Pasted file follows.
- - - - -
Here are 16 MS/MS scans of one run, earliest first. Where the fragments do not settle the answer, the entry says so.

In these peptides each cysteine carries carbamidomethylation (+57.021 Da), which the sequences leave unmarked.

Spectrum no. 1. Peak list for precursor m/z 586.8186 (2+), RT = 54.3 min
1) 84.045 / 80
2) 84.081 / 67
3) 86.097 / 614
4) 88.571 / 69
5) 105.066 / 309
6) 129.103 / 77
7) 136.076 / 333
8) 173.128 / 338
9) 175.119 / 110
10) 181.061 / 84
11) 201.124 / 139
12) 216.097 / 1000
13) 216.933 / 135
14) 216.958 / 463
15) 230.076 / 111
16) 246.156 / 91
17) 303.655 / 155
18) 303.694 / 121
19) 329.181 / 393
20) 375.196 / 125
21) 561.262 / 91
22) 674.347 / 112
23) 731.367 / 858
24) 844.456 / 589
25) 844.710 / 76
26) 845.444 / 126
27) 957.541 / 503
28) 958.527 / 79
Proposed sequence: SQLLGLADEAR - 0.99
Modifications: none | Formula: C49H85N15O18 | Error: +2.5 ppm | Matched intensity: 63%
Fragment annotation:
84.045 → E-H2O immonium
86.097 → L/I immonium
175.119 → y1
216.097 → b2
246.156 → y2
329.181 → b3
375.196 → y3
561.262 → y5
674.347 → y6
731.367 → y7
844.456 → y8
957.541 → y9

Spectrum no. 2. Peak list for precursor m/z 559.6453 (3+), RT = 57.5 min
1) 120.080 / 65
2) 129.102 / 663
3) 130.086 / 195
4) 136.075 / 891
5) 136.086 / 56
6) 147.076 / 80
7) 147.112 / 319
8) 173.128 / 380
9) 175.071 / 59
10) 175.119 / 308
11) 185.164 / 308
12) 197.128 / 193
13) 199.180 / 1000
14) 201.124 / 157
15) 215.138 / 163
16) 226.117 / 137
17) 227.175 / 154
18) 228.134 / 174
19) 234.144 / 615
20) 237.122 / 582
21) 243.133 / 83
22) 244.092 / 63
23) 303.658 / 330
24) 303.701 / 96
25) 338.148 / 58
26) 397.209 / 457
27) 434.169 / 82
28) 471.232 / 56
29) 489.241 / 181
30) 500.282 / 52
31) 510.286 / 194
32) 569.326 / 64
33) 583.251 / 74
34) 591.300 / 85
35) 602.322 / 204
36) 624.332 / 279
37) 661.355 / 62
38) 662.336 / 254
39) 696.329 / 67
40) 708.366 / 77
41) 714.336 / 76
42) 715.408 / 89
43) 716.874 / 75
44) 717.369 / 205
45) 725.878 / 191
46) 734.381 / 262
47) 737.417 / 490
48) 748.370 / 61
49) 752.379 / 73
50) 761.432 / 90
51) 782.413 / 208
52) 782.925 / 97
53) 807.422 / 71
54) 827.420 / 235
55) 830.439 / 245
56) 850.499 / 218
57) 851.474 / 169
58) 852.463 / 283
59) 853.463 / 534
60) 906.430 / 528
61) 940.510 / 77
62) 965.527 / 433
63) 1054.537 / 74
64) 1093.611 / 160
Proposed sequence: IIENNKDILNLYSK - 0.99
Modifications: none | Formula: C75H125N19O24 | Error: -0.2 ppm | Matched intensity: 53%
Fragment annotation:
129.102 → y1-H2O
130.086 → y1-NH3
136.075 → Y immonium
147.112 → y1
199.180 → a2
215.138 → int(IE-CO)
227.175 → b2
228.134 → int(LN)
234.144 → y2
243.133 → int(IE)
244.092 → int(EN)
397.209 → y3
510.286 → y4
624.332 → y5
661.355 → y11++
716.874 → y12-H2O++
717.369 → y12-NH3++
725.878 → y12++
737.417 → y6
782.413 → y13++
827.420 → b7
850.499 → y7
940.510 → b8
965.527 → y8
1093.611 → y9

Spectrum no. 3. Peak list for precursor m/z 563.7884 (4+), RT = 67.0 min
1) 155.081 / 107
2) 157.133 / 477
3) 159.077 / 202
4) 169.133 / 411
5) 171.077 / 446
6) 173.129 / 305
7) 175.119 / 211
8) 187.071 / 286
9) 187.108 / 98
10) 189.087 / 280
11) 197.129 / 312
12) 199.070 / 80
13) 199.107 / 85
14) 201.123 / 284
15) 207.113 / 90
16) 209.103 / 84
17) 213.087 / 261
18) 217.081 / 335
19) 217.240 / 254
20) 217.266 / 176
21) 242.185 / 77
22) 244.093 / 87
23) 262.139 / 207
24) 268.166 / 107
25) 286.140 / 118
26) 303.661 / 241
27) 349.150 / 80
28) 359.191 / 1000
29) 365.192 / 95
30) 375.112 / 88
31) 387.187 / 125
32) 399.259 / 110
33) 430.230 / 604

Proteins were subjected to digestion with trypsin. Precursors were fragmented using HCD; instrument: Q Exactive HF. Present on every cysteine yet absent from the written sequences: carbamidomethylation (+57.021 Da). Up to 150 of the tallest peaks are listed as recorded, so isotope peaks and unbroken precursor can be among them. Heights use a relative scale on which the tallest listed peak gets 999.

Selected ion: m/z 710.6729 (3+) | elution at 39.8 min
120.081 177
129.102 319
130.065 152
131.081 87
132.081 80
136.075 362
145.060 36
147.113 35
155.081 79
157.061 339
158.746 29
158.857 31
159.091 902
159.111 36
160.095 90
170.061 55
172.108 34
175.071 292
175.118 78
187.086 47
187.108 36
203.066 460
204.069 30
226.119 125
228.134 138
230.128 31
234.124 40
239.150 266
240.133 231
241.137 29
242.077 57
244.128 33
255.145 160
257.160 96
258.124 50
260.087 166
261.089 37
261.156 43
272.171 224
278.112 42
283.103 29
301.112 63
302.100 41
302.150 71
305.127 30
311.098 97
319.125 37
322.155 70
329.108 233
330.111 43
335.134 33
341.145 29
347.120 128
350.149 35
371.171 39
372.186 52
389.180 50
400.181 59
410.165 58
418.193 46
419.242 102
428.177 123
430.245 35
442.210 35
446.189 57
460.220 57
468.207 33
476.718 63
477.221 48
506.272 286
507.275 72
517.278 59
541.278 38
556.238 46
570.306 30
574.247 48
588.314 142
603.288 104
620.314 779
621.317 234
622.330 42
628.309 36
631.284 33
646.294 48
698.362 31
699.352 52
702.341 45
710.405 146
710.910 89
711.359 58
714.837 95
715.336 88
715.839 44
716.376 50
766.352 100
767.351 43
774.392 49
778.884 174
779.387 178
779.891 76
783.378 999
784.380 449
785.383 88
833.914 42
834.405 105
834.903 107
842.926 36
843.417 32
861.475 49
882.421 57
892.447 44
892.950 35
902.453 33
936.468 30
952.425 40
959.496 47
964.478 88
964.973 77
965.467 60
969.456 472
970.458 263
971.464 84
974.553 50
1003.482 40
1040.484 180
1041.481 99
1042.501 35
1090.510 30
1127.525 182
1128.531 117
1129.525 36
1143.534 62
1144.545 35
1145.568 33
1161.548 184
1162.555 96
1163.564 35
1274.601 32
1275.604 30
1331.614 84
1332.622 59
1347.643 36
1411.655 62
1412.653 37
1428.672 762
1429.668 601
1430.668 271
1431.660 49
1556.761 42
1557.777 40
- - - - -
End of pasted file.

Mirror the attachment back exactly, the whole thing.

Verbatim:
Here are 16 MS/MS scans of one run, earliest first. Where the fragments do not settle the answer, the entry says so.

In these peptides each cysteine carries carbamidomethylation (+57.021 Da), which the sequences leave unmarked.

Spectrum no. 1. Peak list for precursor m/z 586.8186 (2+), RT = 54.3 min
1) 84.045 / 80
2) 84.081 / 67
3) 86.097 / 614
4) 88.571 / 69
5) 105.066 / 309
6) 129.103 / 77
7) 136.076 / 333
8) 173.128 / 338
9) 175.119 / 110
10) 181.061 / 84
11) 201.124 / 139
12) 216.097 / 1000
13) 216.933 / 135
14) 216.958 / 463
15) 230.076 / 111
16) 246.156 / 91
17) 303.655 / 155
18) 303.694 / 121
19) 329.181 / 393
20) 375.196 / 125
21) 561.262 / 91
22) 674.347 / 112
23) 731.367 / 858
24) 844.456 / 589
25) 844.710 / 76
26) 845.444 / 126
27) 957.541 / 503
28) 958.527 / 79
Proposed sequence: SQLLGLADEAR - 0.99
Modifications: none | Formula: C49H85N15O18 | Error: +2.5 ppm | Matched intensity: 63%
Fragment annotation:
84.045 → E-H2O immonium
86.097 → L/I immonium
175.119 → y1
216.097 → b2
246.156 → y2
329.181 → b3
375.196 → y3
561.262 → y5
674.347 → y6
731.367 → y7
844.456 → y8
957.541 → y9

Spectrum no. 2. Peak list for precursor m/z 559.6453 (3+), RT = 57.5 min
1) 120.080 / 65
2) 129.102 / 663
3) 130.086 / 195
4) 136.075 / 891
5) 136.086 / 56
6) 147.076 / 80
7) 147.112 / 319
8) 173.128 / 380
9) 175.071 / 59
10) 175.119 / 308
11) 185.164 / 308
12) 197.128 / 193
13) 199.180 / 1000
14) 201.124 / 157
15) 215.138 / 163
16) 226.117 / 137
17) 227.175 / 154
18) 228.134 / 174
19) 234.144 / 615
20) 237.122 / 582
21) 243.133 / 83
22) 244.092 / 63
23) 303.658 / 330
24) 303.701 / 96
25) 338.148 / 58
26) 397.209 / 457
27) 434.169 / 82
28) 471.232 / 56
29) 489.241 / 181
30) 500.282 / 52
31) 510.286 / 194
32) 569.326 / 64
33) 583.251 / 74
34) 591.300 / 85
35) 602.322 / 204
36) 624.332 / 279
37) 661.355 / 62
38) 662.336 / 254
39) 696.329 / 67
40) 708.366 / 77
41) 714.336 / 76
42) 715.408 / 89
43) 716.874 / 75
44) 717.369 / 205
45) 725.878 / 191
46) 734.381 / 262
47) 737.417 / 490
48) 748.370 / 61
49) 752.379 / 73
50) 761.432 / 90
51) 782.413 / 208
52) 782.925 / 97
53) 807.422 / 71
54) 827.420 / 235
55) 830.439 / 245
56) 850.499 / 218
57) 851.474 / 169
58) 852.463 / 283
59) 853.463 / 534
60) 906.430 / 528
61) 940.510 / 77
62) 965.527 / 433
63) 1054.537 / 74
64) 1093.611 / 160
Proposed sequence: IIENNKDILNLYSK - 0.99
Modifications: none | Formula: C75H125N19O24 | Error: -0.2 ppm | Matched intensity: 53%
Fragment annotation:
129.102 → y1-H2O
130.086 → y1-NH3
136.075 → Y immonium
147.112 → y1
199.180 → a2
215.138 → int(IE-CO)
227.175 → b2
228.134 → int(LN)
234.144 → y2
243.133 → int(IE)
244.092 → int(EN)
397.209 → y3
510.286 → y4
624.332 → y5
661.355 → y11++
716.874 → y12-H2O++
717.369 → y12-NH3++
725.878 → y12++
737.417 → y6
782.413 → y13++
827.420 → b7
850.499 → y7
940.510 → b8
965.527 → y8
1093.611 → y9

Spectrum no. 3. Peak list for precursor m/z 563.7884 (4+), RT = 67.0 min
1) 155.081 / 107
2) 157.133 / 477
3) 159.077 / 202
4) 169.133 / 411
5) 171.077 / 446
6) 173.129 / 305
7) 175.119 / 211
8) 187.071 / 286
9) 187.108 / 98
10) 189.087 / 280
11) 197.129 / 312
12) 199.070 / 80
13) 199.107 / 85
14) 201.123 / 284
15) 207.113 / 90
16) 209.103 / 84
17) 213.087 / 261
18) 217.081 / 335
19) 217.240 / 254
20) 217.266 / 176
21) 242.185 / 77
22) 244.093 / 87
23) 262.139 / 207
24) 268.166 / 107
25) 286.140 / 118
26) 303.661 / 241
27) 349.150 / 80
28) 359.191 / 1000
29) 365.192 / 95
30) 375.112 / 88
31) 387.187 / 125
32) 399.259 / 110
33) 430.230 / 604

Proteins were subjected to digestion with trypsin. Precursors were fragmented using HCD; instrument: Q Exactive HF. Present on every cysteine yet absent from the written sequences: carbamidomethylation (+57.021 Da). Up to 150 of the tallest peaks are listed as recorded, so isotope peaks and unbroken precursor can be among them. Heights use a relative scale on which the tallest listed peak gets 999.

Selected ion: m/z 710.6729 (3+) | elution at 39.8 min
120.081 177
129.102 319
130.065 152
131.081 87
132.081 80
136.075 362
145.060 36
147.113 35
155.081 79
157.061 339
158.746 29
158.857 31
159.091 902
159.111 36
160.095 90
170.061 55
172.108 34
175.071 292
175.118 78
187.086 47
187.108 36
203.066 460
204.069 30
226.119 125
228.134 138
230.128 31
234.124 40
239.150 266
240.133 231
241.137 29
242.077 57
244.128 33
255.145 160
257.160 96
258.124 50
260.087 166
261.089 37
261.156 43
272.171 224
278.112 42
283.103 29
301.112 63
302.100 41
302.150 71
305.127 30
311.098 97
319.125 37
322.155 70
329.108 233
330.111 43
335.134 33
341.145 29
347.120 128
350.149 35
371.171 39
372.186 52
389.180 50
400.181 59
410.165 58
418.193 46
419.242 102
428.177 123
430.245 35
442.210 35
446.189 57
460.220 57
468.207 33
476.718 63
477.221 48
506.272 286
507.275 72
517.278 59
541.278 38
556.238 46
570.306 30
574.247 48
588.314 142
603.288 104
620.314 779
621.317 234
622.330 42
628.309 36
631.284 33
646.294 48
698.362 31
699.352 52
702.341 45
710.405 146
710.910 89
711.359 58
714.837 95
715.336 88
715.839 44
716.376 50
766.352 100
767.351 43
774.392 49
778.884 174
779.387 178
779.891 76
783.378 999
784.380 449
785.383 88
833.914 42
834.405 105
834.903 107
842.926 36
843.417 32
861.475 49
882.421 57
892.447 44
892.950 35
902.453 33
936.468 30
952.425 40
959.496 47
964.478 88
964.973 77
965.467 60
969.456 472
970.458 263
971.464 84
974.553 50
1003.482 40
1040.484 180
1041.481 99
1042.501 35
1090.510 30
1127.525 182
1128.531 117
1129.525 36
1143.534 62
1144.545 35
1145.568 33
1161.548 184
1162.555 96
1163.564 35
1274.601 32
1275.604 30
1331.614 84
1332.622 59
1347.643 36
1411.655 62
1412.653 37
1428.672 762
1429.668 601
1430.668 271
1431.660 49
1556.761 42
1557.777 40